For the gay movement, the eighties started off well enough, with David McReynolds running as the first openly gay candidate for president (for the Socialist Party USA) in 1980, but in 1981 doctors in Los Angeles treated five gay men who all had a rare form of pneumonia. Soon the Center for Disease Control was tracking that type of pneumonia along with other immune system diseases that seemed target gay males in southern California and began suspecting there was a new epidemic starting. At first it was nicknamed GRID (Gay Related Immune Deficiency), then the '4H disease' as it became apparent that it was concentrated among Homosexuals, Haitian, Hemophiliacs, and Heroin addicts. Eventually, it got named AIDS--and as it spread through the gay community, and funeral followed funeral, the community was forced to make AIDS (rather than new forms of liberation) its priority. The Gay Men's Health Crisis organization was formed in 1982 and the rather confrontative and controversial ACT UP (the AIDS Coalition to Unleash Power) was formed in 1987 as a extremely democratic (perhaps anarchist) organization. Queer Nation, the GLBT activist group of the nineties, was formed by ACT UP activists and was directly influenced by ACT UP. Another group of the eighties, formed in San Francisco, began making a quilt in 1987, in memory of those who died of AIDS. The NAMES project has gone on to create the largest piece of community art in the world--The Quilt now consists of over 46,000 panels and weighs around 54 tons.

Reagan's budget cuts sparked protests around the country. While it never coalesced into a movement, there were scattered demonstrations including blocking traffic during rush hour in East Boston in 1981 to protest cutbacks in funds for police, teachers, and firefighters; teachers' strikes in seven different states in 1982; and foreclosure protests from Pennsylvania to Colorado in 1983. (Hmm. That sound familiar.)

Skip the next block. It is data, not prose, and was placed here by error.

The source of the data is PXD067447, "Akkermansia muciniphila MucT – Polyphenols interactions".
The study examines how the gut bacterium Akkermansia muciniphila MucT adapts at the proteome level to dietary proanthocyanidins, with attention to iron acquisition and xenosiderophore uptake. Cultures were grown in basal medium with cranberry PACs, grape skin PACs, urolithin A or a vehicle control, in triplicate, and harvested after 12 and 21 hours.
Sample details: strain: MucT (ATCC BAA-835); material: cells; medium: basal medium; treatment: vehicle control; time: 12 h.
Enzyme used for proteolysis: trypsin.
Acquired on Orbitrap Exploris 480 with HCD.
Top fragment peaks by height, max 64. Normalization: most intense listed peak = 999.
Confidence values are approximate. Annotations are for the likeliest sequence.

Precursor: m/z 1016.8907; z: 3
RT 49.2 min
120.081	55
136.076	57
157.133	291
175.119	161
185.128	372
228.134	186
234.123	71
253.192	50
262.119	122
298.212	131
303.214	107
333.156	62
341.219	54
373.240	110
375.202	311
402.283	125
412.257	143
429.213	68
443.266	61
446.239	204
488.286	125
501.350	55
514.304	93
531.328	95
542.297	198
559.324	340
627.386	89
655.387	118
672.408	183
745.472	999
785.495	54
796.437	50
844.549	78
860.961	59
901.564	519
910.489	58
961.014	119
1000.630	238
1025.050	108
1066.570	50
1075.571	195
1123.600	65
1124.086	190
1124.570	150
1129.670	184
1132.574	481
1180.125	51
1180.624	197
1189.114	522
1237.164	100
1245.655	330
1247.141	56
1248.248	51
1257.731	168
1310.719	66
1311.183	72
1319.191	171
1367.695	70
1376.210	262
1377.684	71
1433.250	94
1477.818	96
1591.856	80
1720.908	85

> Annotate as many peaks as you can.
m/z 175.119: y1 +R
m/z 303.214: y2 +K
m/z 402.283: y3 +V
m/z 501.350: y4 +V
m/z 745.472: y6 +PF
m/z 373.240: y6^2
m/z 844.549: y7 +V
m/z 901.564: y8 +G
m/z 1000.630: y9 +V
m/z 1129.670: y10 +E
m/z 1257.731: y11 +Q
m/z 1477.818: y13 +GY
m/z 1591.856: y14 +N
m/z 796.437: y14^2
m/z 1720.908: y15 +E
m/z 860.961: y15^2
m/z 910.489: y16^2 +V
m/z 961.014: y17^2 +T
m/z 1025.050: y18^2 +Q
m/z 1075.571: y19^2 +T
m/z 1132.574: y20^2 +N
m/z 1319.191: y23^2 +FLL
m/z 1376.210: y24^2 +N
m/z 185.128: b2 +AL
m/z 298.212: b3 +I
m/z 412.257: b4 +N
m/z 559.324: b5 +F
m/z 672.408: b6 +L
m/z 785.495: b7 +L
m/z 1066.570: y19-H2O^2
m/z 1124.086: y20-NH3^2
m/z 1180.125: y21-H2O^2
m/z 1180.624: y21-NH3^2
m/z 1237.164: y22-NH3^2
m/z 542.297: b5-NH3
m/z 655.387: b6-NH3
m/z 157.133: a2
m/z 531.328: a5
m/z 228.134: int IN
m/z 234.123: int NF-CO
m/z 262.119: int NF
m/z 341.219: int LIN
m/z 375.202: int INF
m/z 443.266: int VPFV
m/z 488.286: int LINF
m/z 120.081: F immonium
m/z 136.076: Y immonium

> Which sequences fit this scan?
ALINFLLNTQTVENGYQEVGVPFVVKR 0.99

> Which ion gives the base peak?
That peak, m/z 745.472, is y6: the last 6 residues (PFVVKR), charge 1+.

And a 1989 poll by Harvard Medical School found that 61% of Americans favored a single payer health insurance system similar to Canada's.

Finally, in a notable protest of the eighties, Amy Carter, daughter of former president Jimmy Carter, was arrested along with Abbie Hoffman, while protesting CIA recruitment at the University of Massachusetts in Amherst. In her trial, her attorney argued that because of CIA involvement in Central America, she was attempting to prevent greater crimes by her occupation of the UMass building. The jury eventually acquitted her of all charges.

Quote of the Day: "Divisions between the peoples will disappear on that honoured day, And though oceans lie between us, lifted candles light the way, Half will join their hands by moonlight, the rest under a rising sun... And you may say, 'I don't know how to be a part of what you're talking about,' and it makes me want to say,'Come on!'" - Ferron

Wikipedia, lots of articles (including ones on the Anti-nuclear movement and Disinvestment from South Africa)
Howard Zinn, A People's History of the United States


Austan said...

Sharp observations. I was wondering if anyone would ever talk about the social rights movements of the 80s. Rather than it being issues of the individual, it was activism on behalf of others who couldn't do it for themselves. I was in NYC at the time, part of GMHC. It was amazing to see ActUp rise as a voice, to go to Philly and be part of LiveAid (I still don't know how I got there, but it was the 80s), to watch Apartheid and the Berlin Wall fall. In its quieter way, the 80s were as revolutionary as the 60s. Thanks, MoonRaven.

MoonRaven said...

Thanks for the comment. And, yes, I agree--"In its quieter way, the 80s were as revolutionary as the 60s." It was for me.

Anonymous said...

thanks this helped alot i needed it for homework !!!

MoonRaven said...

Glad I could help...